Nearly 70 percent of Washington voters approved the initiative, now known as the Cleanup Priority Act, in 2004. The federal government immediately filed suit to overturn it.
In June 2006, U.S. District Judge Alan McDonald of Yakima ruled the initiative was unconstitutional because it violates federal authority over nuclear waste, as well as the Constitution's interstate commerce clause.
The state appealed to the 9th U.S. Circuit Court of Appeals in San Francisco, which upheld McDonald's ruling on Wednesday.
"Although the desire to take action against further environmental contamination and to protect the health and welfare of the community is understandable, we conclude that the statute enacted through the passage of Initiative 297, the Cleanup Priority Act, is pre-empted by federal law," a three-judge panel of the court said.
Gov. Chris Gregoire expressed disappointment with the ruling, but said the decision doesn't limit the state's ability to require cleanup at Hanford.
"I will continue to do everything I can to make sure that Hanford is cleaned up in a manner that protects our citizens and the Columbia River," she said in a statement.
The federal government created Hanford in the 1940s as part of the top-secret Manhattan Project to build the atomic bomb. The site continued to produce plutonium for the nation's nuclear weapons arsenal for 40 years.
Today, it is the most contaminated nuclear site in the U.S., with cleanup expected to continue for decades.
Under a national plan to clean up all federal sites, nearly every site in the Energy Department complex would export or import waste, or both. The federal government had argued it has exclusive authority over radioactive waste and that the initiative, if allowed to stand, would slow or impair those efforts.
The state attorney general's office, which defended the initiative, had argued that the state's authority to regulate hazardous waste extended to mixed waste that includes radioactive materials. The state also argued that the federal government could not strike down a law without first seeing how it would be applied.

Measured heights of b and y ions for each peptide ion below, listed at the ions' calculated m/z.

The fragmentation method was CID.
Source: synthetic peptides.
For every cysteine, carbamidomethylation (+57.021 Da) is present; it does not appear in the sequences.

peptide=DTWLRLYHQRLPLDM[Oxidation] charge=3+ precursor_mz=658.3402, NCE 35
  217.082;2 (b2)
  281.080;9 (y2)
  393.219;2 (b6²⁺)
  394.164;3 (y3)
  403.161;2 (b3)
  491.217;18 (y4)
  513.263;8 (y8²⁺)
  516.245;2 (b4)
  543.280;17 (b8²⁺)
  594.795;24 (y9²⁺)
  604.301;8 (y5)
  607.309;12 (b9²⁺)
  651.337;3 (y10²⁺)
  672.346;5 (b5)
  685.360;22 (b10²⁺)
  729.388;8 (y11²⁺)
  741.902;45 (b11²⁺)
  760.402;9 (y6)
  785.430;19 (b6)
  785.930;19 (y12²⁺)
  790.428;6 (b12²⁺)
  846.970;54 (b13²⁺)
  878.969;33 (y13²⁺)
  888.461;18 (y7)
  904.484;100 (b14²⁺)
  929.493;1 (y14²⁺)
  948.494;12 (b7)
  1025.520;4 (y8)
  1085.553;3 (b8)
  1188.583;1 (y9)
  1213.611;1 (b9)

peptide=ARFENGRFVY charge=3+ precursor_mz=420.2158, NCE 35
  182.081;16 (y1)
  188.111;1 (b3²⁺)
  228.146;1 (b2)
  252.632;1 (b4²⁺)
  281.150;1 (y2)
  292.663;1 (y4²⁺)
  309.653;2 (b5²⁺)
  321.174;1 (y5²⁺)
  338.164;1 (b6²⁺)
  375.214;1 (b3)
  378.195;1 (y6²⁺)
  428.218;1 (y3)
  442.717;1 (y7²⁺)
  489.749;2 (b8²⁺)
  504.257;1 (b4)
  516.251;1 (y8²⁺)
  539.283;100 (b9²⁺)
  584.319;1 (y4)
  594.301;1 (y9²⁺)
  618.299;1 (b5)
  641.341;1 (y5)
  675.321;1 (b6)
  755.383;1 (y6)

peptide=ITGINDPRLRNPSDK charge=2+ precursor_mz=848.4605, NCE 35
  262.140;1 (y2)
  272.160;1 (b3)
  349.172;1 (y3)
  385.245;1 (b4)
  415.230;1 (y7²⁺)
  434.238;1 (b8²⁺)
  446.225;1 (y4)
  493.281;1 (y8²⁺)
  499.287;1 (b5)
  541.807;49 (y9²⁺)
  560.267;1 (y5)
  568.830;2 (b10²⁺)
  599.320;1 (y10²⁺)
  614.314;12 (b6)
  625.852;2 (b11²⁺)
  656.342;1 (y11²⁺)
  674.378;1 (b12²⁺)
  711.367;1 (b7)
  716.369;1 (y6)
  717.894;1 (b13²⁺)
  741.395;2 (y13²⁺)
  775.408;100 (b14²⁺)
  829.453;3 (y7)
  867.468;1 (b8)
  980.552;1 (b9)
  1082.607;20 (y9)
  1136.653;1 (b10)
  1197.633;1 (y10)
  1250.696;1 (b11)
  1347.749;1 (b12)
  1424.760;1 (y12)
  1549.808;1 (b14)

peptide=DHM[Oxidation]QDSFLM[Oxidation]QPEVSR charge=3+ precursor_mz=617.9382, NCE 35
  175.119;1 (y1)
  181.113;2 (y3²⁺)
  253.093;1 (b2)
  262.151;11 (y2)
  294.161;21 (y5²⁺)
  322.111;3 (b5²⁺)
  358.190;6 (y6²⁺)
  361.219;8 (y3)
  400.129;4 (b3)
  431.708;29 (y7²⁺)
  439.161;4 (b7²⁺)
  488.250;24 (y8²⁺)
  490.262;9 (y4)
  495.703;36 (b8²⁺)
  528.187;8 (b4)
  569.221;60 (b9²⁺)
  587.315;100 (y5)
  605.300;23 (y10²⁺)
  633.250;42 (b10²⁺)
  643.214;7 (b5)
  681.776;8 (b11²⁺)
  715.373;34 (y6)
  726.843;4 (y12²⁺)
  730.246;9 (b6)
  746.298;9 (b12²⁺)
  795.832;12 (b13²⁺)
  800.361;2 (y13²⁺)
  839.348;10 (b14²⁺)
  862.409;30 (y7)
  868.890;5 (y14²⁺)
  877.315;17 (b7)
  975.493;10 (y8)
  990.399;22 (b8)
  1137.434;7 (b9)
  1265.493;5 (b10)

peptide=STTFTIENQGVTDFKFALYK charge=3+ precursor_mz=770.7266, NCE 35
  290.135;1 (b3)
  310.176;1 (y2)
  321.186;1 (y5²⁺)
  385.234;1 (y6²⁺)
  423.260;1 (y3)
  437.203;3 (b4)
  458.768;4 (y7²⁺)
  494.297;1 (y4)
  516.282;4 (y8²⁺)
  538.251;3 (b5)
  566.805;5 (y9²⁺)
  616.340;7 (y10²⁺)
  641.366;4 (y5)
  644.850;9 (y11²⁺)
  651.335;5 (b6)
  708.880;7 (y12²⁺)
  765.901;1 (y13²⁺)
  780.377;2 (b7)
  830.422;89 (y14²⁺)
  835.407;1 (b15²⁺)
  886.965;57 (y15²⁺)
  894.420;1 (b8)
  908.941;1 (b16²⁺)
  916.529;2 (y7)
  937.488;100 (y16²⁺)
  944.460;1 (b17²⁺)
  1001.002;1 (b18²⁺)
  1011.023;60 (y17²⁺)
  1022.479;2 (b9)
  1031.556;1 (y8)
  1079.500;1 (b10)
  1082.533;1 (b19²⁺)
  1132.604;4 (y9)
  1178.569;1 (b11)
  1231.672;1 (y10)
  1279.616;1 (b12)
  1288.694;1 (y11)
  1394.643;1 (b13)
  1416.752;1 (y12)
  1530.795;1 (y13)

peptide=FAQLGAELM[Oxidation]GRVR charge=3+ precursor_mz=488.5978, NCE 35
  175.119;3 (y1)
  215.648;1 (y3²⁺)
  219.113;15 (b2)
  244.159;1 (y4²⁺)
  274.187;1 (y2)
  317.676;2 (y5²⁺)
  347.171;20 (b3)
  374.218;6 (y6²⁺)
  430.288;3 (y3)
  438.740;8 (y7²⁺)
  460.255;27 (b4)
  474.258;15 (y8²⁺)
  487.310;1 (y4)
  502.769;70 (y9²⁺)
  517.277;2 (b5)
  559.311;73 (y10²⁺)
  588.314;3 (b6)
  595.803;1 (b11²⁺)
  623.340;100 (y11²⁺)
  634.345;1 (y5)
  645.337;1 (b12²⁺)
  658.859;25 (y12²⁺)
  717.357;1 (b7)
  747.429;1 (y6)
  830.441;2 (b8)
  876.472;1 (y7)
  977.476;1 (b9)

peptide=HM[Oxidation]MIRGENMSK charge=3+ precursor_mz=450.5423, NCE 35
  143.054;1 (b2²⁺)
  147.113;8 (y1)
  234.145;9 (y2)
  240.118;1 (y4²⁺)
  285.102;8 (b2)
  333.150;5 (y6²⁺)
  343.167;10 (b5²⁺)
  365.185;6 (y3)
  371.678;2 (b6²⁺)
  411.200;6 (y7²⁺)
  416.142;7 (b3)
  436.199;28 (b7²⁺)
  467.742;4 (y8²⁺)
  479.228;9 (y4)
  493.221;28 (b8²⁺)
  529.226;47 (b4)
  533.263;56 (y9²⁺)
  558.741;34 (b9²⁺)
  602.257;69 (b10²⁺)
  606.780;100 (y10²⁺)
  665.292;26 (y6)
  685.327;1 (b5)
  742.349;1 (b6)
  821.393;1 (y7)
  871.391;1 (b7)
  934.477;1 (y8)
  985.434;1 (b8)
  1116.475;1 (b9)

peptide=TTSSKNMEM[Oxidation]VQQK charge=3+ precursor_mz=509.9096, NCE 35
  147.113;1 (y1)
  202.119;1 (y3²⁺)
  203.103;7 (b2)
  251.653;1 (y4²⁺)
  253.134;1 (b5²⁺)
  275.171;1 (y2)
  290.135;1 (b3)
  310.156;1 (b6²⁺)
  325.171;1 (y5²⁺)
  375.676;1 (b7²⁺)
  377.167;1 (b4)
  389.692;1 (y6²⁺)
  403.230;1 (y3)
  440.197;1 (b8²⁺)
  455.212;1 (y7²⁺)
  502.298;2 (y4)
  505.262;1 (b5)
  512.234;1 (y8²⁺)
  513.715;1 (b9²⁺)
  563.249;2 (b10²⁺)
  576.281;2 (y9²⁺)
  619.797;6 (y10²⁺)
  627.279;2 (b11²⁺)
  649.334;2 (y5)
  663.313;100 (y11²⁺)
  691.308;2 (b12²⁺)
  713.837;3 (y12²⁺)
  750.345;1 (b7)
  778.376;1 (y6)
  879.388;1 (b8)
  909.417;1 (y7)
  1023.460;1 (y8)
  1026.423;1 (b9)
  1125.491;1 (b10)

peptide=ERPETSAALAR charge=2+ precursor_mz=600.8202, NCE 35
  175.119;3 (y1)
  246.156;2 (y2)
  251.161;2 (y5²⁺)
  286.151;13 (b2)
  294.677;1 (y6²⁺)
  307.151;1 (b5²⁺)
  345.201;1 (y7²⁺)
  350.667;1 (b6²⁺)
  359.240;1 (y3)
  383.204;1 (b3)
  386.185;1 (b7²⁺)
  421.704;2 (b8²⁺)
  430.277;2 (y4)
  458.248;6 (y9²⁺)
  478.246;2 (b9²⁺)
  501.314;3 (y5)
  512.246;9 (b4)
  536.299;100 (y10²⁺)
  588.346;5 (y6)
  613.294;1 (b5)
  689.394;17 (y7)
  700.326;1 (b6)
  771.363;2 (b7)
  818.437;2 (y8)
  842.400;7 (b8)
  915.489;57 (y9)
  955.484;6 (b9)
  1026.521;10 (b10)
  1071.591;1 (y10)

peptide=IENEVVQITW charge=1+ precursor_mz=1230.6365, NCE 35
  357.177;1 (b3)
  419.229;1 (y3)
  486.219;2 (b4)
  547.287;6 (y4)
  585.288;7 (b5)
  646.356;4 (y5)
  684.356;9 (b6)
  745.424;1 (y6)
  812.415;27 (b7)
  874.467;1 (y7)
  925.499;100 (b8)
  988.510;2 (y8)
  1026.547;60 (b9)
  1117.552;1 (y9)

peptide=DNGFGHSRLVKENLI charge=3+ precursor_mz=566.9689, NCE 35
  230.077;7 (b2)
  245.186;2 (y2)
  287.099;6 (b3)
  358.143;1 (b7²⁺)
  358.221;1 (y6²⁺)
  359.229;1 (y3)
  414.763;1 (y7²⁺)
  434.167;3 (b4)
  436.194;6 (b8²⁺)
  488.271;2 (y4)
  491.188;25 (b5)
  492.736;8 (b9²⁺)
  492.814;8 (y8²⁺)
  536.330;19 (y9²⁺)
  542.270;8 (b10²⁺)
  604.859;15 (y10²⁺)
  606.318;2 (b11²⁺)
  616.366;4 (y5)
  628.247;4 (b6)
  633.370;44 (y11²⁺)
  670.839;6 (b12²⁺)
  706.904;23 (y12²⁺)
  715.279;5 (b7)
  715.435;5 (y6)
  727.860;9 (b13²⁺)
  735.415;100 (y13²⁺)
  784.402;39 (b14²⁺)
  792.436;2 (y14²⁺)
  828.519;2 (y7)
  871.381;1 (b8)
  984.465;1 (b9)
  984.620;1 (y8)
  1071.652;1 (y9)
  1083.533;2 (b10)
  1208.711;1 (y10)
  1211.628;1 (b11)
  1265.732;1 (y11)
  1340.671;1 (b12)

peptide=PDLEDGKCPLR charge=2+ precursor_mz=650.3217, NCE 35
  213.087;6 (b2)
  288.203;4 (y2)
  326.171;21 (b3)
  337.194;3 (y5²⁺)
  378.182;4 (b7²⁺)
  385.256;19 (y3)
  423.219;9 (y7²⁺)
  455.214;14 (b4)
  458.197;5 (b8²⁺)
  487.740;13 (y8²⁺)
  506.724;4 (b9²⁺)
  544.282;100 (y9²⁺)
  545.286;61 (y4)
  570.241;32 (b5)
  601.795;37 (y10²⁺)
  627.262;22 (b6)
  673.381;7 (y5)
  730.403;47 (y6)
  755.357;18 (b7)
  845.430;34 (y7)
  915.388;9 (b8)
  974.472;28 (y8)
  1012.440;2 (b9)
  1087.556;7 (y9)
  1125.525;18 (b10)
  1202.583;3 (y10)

In July 2005, the Washington state Supreme Court ruled that parts of the initiative could stand even if a federal judge found other parts unconstitutional. McDonald, however, struck down the measure in its entirety.
In doing so, he also found that the initiative impairs the Tri-Party Agreement, a 1989 cleanup pact signed state Department of Ecology, the Energy Department and the U.S. Environmental Protection Agency.
Gerald Pollet, executive director of the watchdog group Heart of America Northwest that sponsored the initiative, said he was disappointed but that he expects the state to appeal.
"The court's decision could undermine cleanup of Hanford and every other contaminated Department of Energy site, if states do not have authority to regulate these mixed radioactive hazardous wastes," he said. "No one in their right mind would trust the Energy Department to clean up on its own. It never has, it never will."
The state is still reviewing whether to appeal, said Janelle Guthrie, spokeswoman for the state attorney general's office. But she also said the state may find there are other ways to accomplish its goals as part of its negotiations over the Tri-Party Agreement.
Last year, the Energy Department announced it would be unable to meet some cleanup deadlines in the pact. The state has threatened to sue, but the two sides remain in negotiations to establish new cleanup priorities and milestones.